Various 'Self Discovery For Social Survival' LP
Since the genre’s birth in the early 1950s, the surf film has involved a synthesis of image and music. Typically these two key ingredients are sourced separately, mixed together only after the visual fact. Self Discovery for Social Survival subverts this recipe. Just like the osmotic waves that run through the film, the visuals and musicof SDSS coexist and permeate as one to reinvent and reimagine what surf films can look, sound, and feel like. SDSS works as a triptych - In Mexico, Los Angeles psych ensemble Allah Las, join surf historians and professional surfers from the US and Australia in sipping tequila, hanging ten across winding waves, and stumbling upon a super-secret surf break (the location of which they will never reveal). Allah-Las then return to their home studio to set off to record with their analog equipment, this time ripping on the sound waves.
The five songs by Allah Las on the soundtrack, entirely instrumental and all aligned by different variations of fruit jams, lay the foundation of classic surf aesthetic: tingling guitars, sporadic yet attentive percussion, and rolling bass lines. In the second vignette, remotely held in the southern atolls of the Maldives Islands, Los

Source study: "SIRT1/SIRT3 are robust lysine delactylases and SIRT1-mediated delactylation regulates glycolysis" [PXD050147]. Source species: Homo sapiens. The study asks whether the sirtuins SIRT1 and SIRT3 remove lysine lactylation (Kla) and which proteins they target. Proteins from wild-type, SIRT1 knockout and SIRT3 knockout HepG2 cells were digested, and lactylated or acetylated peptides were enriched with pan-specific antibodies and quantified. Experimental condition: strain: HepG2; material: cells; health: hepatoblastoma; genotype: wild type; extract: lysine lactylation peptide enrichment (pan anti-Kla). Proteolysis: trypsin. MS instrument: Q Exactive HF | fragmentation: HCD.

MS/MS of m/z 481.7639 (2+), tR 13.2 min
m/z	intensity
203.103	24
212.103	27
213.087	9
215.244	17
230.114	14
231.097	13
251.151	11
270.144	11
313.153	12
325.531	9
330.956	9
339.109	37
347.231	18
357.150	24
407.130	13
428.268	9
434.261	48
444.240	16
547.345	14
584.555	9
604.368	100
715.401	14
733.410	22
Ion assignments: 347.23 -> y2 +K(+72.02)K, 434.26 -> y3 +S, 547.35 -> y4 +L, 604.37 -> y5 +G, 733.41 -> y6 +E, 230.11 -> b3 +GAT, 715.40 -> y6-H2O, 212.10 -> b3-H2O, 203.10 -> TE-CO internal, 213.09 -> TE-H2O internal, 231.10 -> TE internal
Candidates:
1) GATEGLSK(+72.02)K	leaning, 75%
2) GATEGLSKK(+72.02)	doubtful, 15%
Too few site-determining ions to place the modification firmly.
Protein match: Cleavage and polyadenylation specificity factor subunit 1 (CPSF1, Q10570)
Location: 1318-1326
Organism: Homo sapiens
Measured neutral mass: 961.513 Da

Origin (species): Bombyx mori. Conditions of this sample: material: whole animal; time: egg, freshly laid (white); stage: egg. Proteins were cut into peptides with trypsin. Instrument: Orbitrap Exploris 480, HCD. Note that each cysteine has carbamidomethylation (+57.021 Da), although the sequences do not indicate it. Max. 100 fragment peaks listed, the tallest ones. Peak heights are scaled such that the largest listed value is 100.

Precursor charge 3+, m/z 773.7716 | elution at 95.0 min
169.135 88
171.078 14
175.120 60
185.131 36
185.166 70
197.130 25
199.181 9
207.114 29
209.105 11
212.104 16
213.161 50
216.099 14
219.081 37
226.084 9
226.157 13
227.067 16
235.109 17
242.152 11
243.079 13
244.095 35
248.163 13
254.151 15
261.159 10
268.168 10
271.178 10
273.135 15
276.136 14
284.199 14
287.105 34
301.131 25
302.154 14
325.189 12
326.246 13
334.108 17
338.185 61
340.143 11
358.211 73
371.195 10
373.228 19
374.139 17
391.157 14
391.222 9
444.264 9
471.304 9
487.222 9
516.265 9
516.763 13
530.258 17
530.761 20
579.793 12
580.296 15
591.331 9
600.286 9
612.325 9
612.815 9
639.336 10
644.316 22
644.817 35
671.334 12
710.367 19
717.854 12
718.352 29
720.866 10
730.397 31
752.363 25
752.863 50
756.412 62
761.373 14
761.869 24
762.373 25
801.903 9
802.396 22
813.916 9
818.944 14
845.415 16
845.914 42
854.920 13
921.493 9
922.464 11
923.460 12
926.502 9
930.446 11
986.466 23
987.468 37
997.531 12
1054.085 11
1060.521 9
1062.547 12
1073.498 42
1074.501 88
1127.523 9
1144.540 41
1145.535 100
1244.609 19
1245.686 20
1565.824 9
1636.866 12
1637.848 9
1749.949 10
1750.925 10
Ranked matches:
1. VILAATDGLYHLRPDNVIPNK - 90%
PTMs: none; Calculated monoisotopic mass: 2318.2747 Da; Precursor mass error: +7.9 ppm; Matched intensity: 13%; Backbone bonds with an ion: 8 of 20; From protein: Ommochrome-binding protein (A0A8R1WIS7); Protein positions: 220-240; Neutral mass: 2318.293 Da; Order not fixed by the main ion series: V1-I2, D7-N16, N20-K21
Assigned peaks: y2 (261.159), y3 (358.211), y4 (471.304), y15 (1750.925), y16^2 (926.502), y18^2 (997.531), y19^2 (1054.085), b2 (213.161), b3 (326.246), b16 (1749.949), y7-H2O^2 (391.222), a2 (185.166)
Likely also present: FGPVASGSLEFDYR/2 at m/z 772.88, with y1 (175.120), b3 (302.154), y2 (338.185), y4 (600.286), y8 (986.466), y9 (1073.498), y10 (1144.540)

Angeles electronic pop dub duo Peaking Lights (Aaron Coyes and Indra Dunis) carve their mark on the waves with a group of progressive young Australian surfers. While the gentle yet upbeat electronic echoes of Peaking Lights, reminiscent of Broadcast or Arthur Russell, bounce across the screen, breathtaking aerial views of
wipeouts and vast underwater ocean shots take flight. Leaving bobbing heads tread-ing ocean waters that carry the whitest shade of blue, Peaking Lights move on land to their home studio to delve into their two contributions to SDSS, “Mirror In The Sky” and “Hold On.” A near-silent symphony ending in Iceland, kiwi neo-
psych musician Connan Mockasin and MGMT’s Andrew VanWyngarden encounter slate grey waves, active volcanoes, euphoric hot springs, massive glaciers, and wild mushrooms. Surrounded in alien landscapes, dramatically darker in tone and movement than other scenes in the film, SDSS emphasizes a side to surf that
avoids stereotypes. Heading from The Northern Lights to the north of Brooklyn, Mockasin and VanWyngarden finally settle into Gary’s Electric (Mexican Summer’s in house studio) exhorting a surrealist, emerald ending to mark a unique display of the neo-surf film. Mexican Summer stable staples Dungen and Jefre Cantu-Ledesma provide additional music and sound design to elevate the soundtrack to unknowable stratas.
Catalogue number: MEX2551
Label: Mexican Summer